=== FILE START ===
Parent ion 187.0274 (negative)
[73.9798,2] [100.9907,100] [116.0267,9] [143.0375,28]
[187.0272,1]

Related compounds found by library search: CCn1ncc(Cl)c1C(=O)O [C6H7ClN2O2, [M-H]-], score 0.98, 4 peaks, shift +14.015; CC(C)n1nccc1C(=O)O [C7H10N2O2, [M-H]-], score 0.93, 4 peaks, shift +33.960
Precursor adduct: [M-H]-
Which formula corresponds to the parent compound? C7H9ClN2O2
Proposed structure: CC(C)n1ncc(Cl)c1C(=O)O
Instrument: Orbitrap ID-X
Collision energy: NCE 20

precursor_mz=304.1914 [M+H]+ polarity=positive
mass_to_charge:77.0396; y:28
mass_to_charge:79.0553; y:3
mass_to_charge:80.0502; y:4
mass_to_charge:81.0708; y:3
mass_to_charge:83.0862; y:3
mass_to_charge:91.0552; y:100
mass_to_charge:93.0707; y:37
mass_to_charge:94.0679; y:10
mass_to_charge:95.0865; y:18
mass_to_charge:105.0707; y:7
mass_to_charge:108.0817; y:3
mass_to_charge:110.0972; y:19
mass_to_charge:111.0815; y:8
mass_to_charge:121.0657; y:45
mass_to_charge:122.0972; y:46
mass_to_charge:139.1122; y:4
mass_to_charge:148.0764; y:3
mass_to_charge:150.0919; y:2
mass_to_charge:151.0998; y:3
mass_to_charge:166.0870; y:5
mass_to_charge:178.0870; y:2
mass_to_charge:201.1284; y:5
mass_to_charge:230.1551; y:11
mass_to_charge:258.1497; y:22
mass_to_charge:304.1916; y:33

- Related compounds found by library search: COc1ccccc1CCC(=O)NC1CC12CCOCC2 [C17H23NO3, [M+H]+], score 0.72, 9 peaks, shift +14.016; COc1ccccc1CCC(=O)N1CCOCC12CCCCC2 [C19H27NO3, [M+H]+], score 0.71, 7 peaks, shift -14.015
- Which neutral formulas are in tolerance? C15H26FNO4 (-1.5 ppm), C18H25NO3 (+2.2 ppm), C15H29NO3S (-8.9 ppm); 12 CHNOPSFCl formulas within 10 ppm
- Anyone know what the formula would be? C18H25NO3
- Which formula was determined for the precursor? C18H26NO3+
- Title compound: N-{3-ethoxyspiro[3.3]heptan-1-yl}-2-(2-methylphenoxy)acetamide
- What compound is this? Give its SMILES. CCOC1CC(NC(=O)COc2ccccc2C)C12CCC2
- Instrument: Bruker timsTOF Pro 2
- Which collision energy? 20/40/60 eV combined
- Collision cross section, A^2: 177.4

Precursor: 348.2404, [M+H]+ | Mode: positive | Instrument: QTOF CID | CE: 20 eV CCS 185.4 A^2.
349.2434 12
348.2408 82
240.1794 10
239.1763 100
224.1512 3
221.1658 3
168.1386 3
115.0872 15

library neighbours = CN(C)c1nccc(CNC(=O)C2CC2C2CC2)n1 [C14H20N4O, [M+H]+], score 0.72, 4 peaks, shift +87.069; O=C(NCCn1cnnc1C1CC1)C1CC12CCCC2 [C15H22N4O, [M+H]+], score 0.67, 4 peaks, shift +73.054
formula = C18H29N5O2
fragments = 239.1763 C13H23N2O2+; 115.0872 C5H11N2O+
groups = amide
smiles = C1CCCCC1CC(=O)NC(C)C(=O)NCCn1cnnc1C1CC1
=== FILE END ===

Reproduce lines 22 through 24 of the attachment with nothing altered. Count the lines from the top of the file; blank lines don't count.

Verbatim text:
mass_to_charge:110.0972; y:19
mass_to_charge:111.0815; y:8
mass_to_charge:121.0657; y:45